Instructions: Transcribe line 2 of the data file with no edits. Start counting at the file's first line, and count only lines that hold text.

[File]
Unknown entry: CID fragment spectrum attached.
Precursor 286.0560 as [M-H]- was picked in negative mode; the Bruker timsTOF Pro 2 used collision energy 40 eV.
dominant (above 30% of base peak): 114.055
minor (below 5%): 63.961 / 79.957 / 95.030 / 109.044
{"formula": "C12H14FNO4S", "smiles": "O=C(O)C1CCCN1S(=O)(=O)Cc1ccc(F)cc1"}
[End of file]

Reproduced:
Precursor 286.0560 as [M-H]- was picked in negative mode; the Bruker timsTOF Pro 2 used collision energy 40 eV.